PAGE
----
Singing? Have an Extra Glass of Water First
Have you ever watched a singer who was struggling to get the sound out? I always feel a pang of sympathy when I see someone coughing between verses, licking their lips and swallowing in an attempt to overcome dry mouth, or straining to reach notes that they surely could reach perfectly in rehearsal. Sunday morning jitters, performance stress, and tired vocal folds all conspire against singers. But there’s another factor we don’t often consider: water.
How Does Water Affect Your Voice?
We all know how important water is for keeping our bodies hydrated. The “six to eight glasses per day” rule has been drilled into us since middle school health class. But did you know that not drinking enough water can sabotage your singing efforts too?
· Your vocal folds need water to function properly. When you sing, vocal folds vibrate against each other in order to produce sound. Dry vocal folds become irritated quickly, even becoming red and swollen if you push through the irritation. But when you drink plenty of water, vocal folds receive a nice thin cushion of mucus to protect them from that irritation. They are also more flexible and respond better to the gymnastics you’re asking them to perform as you belt out that high G.
· Water helps pronunciation. When your mouth feels dry and tacky, you won’t be able to enunciate as clearly as you will when you have a nice coating of saliva over your tongue and teeth. Yummy.
How Much Water?
How much water do you need to handle the Hallelujah Chorus? Six to eight glasses per day is a rough guide, but some people may need more under certain conditions:
· Venue—If the building feels hot and dry, you’ll need more water to stay hydrated. This can be especially true in the winter when forced air heating systems suck the moisture out of the air and your skin.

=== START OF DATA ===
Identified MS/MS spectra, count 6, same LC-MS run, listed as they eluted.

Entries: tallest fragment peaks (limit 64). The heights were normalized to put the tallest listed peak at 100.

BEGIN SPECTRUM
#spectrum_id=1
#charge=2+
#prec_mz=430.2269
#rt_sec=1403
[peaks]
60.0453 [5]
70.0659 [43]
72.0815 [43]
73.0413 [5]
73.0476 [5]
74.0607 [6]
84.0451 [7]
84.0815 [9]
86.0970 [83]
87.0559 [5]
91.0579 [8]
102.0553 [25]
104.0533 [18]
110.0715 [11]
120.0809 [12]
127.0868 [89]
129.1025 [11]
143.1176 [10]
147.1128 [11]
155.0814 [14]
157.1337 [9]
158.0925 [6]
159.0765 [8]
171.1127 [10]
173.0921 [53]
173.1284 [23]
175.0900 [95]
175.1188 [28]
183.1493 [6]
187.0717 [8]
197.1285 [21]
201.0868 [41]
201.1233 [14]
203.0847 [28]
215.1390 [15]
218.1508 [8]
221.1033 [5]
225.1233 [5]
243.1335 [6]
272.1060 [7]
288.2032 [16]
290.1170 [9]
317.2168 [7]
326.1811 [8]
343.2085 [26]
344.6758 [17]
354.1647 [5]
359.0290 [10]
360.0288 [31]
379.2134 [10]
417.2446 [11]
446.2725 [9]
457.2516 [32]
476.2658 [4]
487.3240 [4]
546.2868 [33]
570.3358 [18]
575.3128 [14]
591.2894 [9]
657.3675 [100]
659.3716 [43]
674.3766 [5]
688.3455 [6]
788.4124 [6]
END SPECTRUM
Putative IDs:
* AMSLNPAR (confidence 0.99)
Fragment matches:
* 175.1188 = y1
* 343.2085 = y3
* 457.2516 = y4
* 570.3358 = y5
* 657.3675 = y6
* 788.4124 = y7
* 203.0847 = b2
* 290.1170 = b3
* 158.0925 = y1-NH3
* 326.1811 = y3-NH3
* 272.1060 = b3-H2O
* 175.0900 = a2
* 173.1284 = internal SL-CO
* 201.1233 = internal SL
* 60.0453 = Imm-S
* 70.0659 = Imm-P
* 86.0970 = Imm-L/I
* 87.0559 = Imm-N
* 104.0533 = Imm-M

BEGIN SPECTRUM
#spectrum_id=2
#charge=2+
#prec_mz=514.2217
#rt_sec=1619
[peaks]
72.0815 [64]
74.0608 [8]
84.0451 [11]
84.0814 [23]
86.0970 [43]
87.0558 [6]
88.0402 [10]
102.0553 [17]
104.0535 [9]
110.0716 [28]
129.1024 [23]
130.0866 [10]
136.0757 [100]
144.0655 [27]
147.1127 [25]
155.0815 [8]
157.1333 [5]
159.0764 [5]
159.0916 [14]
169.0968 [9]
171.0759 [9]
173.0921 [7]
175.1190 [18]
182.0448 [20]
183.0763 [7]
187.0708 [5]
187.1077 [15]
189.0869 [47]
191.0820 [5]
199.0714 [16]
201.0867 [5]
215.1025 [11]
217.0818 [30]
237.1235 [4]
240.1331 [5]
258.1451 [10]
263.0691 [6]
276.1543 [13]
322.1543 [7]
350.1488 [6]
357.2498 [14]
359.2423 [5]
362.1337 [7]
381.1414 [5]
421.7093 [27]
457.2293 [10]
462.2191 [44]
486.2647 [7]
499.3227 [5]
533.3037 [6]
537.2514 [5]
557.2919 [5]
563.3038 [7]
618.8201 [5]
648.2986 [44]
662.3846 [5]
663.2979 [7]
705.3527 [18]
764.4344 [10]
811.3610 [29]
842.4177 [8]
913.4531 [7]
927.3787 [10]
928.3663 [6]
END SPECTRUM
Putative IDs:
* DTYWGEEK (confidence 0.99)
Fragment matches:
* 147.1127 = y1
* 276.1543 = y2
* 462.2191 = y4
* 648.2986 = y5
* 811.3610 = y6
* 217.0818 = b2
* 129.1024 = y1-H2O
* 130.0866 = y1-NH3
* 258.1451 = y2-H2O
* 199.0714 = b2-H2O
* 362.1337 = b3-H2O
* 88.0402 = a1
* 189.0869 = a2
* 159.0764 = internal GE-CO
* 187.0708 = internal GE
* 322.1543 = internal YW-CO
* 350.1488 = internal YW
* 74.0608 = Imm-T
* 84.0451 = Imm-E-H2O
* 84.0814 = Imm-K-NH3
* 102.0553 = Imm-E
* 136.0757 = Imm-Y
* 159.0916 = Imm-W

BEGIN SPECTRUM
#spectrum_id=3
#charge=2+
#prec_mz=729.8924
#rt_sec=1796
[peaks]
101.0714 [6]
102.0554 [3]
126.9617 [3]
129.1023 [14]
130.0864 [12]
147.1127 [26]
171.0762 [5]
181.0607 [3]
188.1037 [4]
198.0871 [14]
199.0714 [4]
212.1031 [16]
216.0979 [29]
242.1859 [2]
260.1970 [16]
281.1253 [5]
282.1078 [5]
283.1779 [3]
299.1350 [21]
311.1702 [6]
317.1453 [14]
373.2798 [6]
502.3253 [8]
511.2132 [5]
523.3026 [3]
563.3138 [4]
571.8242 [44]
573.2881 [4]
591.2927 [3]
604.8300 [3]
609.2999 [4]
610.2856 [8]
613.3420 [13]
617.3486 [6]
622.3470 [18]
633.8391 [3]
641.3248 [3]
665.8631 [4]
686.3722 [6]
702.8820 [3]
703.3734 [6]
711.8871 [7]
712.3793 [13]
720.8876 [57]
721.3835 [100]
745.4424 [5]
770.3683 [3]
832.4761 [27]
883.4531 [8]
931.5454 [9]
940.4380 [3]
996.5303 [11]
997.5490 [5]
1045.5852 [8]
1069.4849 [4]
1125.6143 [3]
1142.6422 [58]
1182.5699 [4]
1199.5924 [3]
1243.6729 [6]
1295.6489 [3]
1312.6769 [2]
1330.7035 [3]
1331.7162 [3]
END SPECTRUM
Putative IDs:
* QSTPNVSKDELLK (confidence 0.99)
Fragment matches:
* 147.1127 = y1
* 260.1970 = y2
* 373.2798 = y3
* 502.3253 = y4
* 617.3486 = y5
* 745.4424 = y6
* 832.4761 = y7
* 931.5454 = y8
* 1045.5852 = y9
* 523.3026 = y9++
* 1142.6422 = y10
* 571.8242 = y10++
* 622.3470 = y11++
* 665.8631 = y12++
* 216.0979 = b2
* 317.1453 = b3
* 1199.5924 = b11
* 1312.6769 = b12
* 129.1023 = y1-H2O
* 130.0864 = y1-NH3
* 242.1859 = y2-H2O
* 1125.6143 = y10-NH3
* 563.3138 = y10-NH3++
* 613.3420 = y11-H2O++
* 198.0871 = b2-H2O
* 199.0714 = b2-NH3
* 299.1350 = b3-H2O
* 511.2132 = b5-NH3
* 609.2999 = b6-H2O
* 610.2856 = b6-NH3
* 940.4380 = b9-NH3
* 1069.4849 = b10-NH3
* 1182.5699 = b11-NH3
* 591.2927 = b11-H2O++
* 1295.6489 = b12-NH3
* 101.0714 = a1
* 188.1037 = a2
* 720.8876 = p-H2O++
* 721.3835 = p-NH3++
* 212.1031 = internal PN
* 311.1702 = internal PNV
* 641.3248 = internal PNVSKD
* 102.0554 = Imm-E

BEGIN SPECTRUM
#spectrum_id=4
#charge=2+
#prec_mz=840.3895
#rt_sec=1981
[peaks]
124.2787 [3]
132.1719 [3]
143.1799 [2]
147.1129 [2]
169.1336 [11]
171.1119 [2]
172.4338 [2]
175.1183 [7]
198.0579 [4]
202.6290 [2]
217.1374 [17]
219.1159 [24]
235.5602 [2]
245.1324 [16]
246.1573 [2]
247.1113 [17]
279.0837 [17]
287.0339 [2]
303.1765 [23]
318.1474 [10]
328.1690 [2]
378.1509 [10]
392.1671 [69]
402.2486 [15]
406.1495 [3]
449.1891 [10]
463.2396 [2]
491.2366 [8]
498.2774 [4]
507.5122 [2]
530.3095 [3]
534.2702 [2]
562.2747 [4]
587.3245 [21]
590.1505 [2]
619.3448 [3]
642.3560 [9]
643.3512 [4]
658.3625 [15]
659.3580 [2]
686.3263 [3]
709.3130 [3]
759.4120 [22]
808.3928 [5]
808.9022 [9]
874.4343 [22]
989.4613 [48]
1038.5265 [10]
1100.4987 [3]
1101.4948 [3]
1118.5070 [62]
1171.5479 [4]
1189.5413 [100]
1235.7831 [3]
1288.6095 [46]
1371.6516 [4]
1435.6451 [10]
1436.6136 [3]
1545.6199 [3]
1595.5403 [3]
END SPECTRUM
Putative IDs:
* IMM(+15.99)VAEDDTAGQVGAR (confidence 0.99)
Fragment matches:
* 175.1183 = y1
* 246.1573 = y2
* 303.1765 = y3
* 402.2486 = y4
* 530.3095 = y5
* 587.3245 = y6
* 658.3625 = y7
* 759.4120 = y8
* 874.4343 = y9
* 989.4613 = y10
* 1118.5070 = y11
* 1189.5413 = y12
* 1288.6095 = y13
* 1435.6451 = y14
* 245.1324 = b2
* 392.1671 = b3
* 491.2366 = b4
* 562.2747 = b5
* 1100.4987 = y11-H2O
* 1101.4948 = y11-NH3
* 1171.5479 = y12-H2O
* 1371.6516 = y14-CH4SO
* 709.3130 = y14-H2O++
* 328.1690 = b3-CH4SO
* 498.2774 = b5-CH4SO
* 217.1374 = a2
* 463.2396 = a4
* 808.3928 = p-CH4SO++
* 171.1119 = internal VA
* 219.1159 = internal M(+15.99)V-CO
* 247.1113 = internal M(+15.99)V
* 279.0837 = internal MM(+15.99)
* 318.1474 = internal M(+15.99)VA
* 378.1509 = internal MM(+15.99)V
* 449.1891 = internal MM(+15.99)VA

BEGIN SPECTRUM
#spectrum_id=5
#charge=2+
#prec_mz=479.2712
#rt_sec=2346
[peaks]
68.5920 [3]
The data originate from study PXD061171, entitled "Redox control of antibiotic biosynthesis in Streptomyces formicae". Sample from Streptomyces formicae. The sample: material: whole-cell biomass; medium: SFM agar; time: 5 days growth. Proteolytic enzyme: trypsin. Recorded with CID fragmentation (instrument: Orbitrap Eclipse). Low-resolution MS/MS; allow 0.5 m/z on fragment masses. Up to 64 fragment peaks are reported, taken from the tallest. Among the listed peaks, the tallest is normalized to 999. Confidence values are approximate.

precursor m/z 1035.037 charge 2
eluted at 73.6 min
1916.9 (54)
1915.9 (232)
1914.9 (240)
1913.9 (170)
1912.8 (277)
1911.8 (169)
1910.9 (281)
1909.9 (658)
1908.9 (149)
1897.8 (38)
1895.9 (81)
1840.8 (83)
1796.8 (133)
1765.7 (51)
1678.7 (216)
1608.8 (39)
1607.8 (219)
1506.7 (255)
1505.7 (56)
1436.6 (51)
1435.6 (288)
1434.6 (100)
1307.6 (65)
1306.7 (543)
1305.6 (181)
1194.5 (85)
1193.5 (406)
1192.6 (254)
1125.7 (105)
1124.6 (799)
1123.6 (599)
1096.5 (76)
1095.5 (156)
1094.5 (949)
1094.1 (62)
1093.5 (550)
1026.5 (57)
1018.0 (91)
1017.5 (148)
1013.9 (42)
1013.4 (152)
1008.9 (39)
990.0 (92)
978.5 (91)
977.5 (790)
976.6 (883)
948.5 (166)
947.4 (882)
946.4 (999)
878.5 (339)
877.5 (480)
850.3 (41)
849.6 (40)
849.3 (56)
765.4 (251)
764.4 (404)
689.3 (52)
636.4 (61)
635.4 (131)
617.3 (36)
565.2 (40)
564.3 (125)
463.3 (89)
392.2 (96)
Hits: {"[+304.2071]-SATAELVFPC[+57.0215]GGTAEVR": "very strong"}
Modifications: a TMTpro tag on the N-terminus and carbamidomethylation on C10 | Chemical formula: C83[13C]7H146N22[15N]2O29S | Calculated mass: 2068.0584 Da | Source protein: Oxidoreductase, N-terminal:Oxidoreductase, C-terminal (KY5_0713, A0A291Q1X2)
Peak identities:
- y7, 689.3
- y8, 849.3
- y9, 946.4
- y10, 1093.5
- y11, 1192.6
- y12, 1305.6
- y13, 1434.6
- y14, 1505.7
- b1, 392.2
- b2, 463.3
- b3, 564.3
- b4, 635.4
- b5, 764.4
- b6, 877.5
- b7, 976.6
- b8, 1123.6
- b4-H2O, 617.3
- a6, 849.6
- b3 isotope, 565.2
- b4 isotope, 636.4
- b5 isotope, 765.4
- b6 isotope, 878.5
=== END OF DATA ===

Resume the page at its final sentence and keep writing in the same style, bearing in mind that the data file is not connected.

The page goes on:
· Performance Vigor—This is a nice way of saying that if you sweat a lot, you need to drink more water. Do you move around a lot when you sing? Will you be singing for lengthy periods of time under a bright spotlight? Then drink some extra water before you sing or between numbers.
· Caffeine Intake—If you turn to tea, coffee, or soda when you’re thirsty, rethink your beverage choices on the day you sing. Caffeine is a diuretic, which means water will exit your body more quickly and you’ll become dehydrated. Stick with water to keep yourself hydrated (and reduce the number of trips to the bathroom).
Experts tell us that thirst is not a good indicator of whether you need to drink water or not. By the time you feel thirsty, your body is already dehydrated. Sip water throughout the day whether you feel thirsty or not in order to keep those vocal folds hydrated.
Temperature of water doesn’t matter. The water isn’t going to hit your vocal folds anyway. I prefer very cold water; others prefer warmer. Either way is fine.
And don’t rely on ibuprofen or other NSAIDS to reduce vocal swelling. They will thin your blood and make you more prone to vocal injuries such as vocal hemorrhage.
One Final Tip
It takes an average of 6 hours for water to get to your folds after you drink it, so plan ahead!
Do you drink plenty of water before you sing? If not, try making it a point to do so before your next performance. You might be surprised at the results.